Thyroid nodules are a commonly encountered clinical entity. Although the majority of thyroid nodules are benign, the risk of malignancy necessitates a thorough evaluation and workup. Evaluation of thyroid nodules is aimed at achieving diagnosis and determining subsequent management: benign asymptomatic nodules undergo monitoring, cytologically abnormal nodules lead to surgical referral for definitive therapy of malignancy or definitive diagnosis of indeterminate nodules, and symptomatic nodular goiters are also candidates for surgery.
In 2009, the American Thyroid Association released guidelines for the management of patients with thyroid nodules, which defined a thyroid nodule as “a discrete lesion within the thyroid gland that is radiologically distinct from the surrounding thyroid parenchyma.”1 Palpable lesions may be appreciated within the thyroid on physical exam, but if a radiologic abnormality is not present, these lesions are not classified as thyroid nodules. Nonpalpable lesions may also be identified on imaging. Such unsuspected, asymptomatic thyroid lesions discovered on imaging or during an operation unrelated to the thyroid gland are termed “incidentalomas” and require workup according to the same guidelines as palpable thyroid nodules.2,3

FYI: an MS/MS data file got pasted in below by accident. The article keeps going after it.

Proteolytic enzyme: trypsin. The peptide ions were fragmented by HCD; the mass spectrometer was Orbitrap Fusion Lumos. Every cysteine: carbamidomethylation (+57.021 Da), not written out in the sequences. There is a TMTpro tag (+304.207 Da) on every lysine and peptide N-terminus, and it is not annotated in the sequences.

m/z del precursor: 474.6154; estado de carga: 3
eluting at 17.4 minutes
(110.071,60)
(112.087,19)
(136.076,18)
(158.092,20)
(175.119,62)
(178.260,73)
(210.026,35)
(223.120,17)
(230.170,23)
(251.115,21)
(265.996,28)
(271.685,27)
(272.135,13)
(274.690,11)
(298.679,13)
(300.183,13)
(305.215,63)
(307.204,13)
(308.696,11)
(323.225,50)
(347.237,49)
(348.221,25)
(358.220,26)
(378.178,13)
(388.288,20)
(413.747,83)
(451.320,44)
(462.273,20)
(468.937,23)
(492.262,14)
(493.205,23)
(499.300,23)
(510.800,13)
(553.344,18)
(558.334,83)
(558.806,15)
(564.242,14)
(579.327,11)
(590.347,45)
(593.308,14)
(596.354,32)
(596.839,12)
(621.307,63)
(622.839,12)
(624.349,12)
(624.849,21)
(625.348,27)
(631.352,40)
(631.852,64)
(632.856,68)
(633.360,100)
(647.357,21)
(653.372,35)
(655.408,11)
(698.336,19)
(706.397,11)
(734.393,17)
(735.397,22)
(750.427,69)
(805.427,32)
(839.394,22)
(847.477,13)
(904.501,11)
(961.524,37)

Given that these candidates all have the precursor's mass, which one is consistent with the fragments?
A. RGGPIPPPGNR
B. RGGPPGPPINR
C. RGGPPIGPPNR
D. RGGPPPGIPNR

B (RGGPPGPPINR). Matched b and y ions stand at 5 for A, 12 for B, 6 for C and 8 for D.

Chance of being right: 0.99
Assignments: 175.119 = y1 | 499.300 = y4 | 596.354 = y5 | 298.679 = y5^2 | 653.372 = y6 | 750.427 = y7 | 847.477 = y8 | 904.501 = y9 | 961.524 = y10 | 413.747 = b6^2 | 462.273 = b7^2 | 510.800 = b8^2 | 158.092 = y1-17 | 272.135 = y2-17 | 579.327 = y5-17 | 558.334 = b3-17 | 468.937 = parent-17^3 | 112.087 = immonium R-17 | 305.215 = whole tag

Thyroid nodules are common, with a reported incidence of 0.1% per year and prevalence of 3% to 7% by palpation on physical exam.4,5 Anatomic imaging techniques, including ultrasound, detect nodules at much higher rates. Prevalence rates of incidental thyroid nodules found on ultrasound are reported to be 20% to 76% in the adult population4,6,7 which correlates with the reported prevalence of 30% to 60% for unsuspected nodules in autopsy series.5,6 Twenty percent to 48% of patients with a single palpable nodule are found to have additional nodules on ultrasound evaluation;4,7 likewise, those with one nodule found on ultrasound, but not appreciated on exam, are frequently found to have multiple additional nodules during the ultrasound examination.7 It is estimated that approximately 500,000 thyroid nodule fine-needle aspiration (FNA) biopsies are performed annually in the United States.8
Risk factors for the development of thyroid nodules include gender, age, iodine intake, and radiation exposure. Women are approximately four times more likely than men to have both palpable and incidentally discovered thyroid nodules.1,9 Older age and low iodine intake also confer an increased risk of thyroid nodule development. Exposure to ionizing radiation of 2 to 5 Gy, especially as a child, is associated with 2% annual risk of the development of thyroid nodules, with a peak incidence approximately 20 years after the exposure.9
The risk of malignancy in asymptomatic nodules is approximately 5%.5 The risk of malignancy does not vary significantly between those with a solitary nodule and those with multinodular goiter.1,4 Clinical findings, however, that should increase the clinician’s concern for malignancy include the ...